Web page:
I don’t know about you, but in my experience, when you are a kid, older cousins are the highest pinnacle of all that is cool. This may be true for me because when I was a kid I was the youngest of all the cousins on either side of my family, so everyone was cooler and had better stuff than me.
I have a searing memory of getting in trouble for looking at/breathing near my cousin’s wicked awesome Millennium Falcon, but I have no memory of ever having touched the blessed toy. There were times when our grandparents’ basement was a shrine to all things Star Wars, with action figures and their assigned accoutrement lined up and arranged just so. We (meaning my sister, his sister, and I) were not allowed in the basement when said shrine was in occupation. I remember getting into further trouble for walking through my grandparents’ flower bed just to look in the window at this display.
I would go so far as to say it was these experiences that led me to being a bit of a late-blossoming fan of such things as Doctor Who (and other geeky delights) because these things belonged to this particular cousin and I was not allowed to play with his toys.
Through the blue-squared channel of Facebook I recently got in touch with another older cousin, Kasey. Because Kasey never lived close to us, it was always a special treat if we got to see her. I was delighted to find her on Facebook.
I was further delighted to see that she had a blog on WordPress, too. The first post I was able to read was a beautiful, transporting piece about how when she can, she takes the long way in to work. (“On My Way to Work”)
The post reminded me so much of myself. We’ve been commenting on each other’s posts ever since. What a splendid place to find the familiar, in the frame of your own family.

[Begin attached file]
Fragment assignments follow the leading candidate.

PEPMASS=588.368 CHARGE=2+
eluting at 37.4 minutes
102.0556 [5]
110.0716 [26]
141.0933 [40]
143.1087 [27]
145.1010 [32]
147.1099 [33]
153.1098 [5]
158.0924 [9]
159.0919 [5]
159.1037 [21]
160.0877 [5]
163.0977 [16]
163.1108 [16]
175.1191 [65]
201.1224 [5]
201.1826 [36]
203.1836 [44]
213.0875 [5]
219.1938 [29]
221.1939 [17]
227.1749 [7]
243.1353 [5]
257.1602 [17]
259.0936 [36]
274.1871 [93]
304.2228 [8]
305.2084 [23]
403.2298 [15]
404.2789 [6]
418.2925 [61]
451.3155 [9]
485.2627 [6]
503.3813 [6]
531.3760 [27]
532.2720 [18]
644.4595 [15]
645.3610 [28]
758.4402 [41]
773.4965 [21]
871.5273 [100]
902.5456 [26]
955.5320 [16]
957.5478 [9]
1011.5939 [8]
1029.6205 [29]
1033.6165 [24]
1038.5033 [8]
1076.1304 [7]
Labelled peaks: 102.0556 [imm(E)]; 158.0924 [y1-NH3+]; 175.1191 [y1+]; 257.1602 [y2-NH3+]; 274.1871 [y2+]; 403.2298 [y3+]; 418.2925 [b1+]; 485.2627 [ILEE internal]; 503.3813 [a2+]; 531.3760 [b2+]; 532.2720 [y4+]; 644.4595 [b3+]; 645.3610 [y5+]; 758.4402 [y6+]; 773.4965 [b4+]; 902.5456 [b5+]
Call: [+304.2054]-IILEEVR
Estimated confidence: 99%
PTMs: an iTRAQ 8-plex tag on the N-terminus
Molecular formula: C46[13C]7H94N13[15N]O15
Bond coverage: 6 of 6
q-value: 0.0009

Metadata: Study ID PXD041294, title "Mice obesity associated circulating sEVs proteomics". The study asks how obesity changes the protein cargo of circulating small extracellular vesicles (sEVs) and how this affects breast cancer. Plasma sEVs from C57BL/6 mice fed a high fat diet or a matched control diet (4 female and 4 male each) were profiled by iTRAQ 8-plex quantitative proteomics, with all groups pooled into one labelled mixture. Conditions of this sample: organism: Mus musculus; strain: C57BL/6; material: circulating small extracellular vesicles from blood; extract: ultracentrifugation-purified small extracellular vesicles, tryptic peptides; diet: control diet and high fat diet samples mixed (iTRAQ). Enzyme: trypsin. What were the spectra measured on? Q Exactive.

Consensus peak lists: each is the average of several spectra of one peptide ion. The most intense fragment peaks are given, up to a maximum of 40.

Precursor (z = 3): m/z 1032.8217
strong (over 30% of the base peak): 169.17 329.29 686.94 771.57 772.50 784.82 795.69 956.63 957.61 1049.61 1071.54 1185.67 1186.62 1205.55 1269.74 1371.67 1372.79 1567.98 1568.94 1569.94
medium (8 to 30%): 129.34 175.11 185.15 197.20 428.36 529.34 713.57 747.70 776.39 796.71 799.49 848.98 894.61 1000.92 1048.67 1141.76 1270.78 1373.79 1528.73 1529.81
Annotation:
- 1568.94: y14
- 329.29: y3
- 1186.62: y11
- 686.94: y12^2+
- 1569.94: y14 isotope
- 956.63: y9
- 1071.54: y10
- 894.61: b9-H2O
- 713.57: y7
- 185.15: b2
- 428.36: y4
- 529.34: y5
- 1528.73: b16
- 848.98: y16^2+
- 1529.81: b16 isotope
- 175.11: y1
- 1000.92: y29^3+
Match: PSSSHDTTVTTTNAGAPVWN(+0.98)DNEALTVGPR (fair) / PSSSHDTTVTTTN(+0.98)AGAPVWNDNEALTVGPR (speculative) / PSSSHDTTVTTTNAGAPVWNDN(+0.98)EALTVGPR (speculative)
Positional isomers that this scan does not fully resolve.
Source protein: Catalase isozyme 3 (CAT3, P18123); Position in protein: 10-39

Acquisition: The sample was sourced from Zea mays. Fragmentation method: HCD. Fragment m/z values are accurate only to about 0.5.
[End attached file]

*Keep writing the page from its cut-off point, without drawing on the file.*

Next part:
I love meeting other writers.
Meeting another person who writes is much more than meeting someone else who does the same thing as you. It is not like meeting someone who also plays soccer, or sings, or cooks, or walks, or breathes.
It is more like meeting someone who shares the same deformity as you. Neither of you can explain why you have it, it is just there, and now you have found someone who knows.
For the most part, such a deformity is kept to one’s self, until you are a few conversations into your friendship.
“Ah, I see you have eleven toes,” you say, as you untie your shoes, slip off a sock. “I, too, have an extra toe.”
And as soon as you find out that you have this in common (the writing, not the extra toe), you know a host of other things about them. You know that they understand what it is like to be so intrigued by a question you would write 600 pages until you have an answer. Here is another person who revels in gazing at maps without lines on them, or maybe there are lines, they are just blue, and horizontal, and they start at the top and end at the bottom.
Either way, you don’t know where you are going until you get there. It’s more than a little terrifying. Still, on you go, straight in, because it is beautiful, strange, perfect, and where you belong.
It is true, no matter how many toes we have, we have to venture into the map alone, but how lovely, just wonderful, to know that someone else close by is in their own map, and in this vast wasteland (because so much of what we put down is waste), we are somehow connected.
These people are tangible evidence that not only is our deformity not unique, for most of us here, it is necessary.
Visit Kasey’s blog at singleworkingmomswm.wordpress.com. See, I am not stingy with the things I like.
I surely hope my dear cousin knows I’m teasing. Otherwise he might stop giving me suggestions on new TV shows to watch.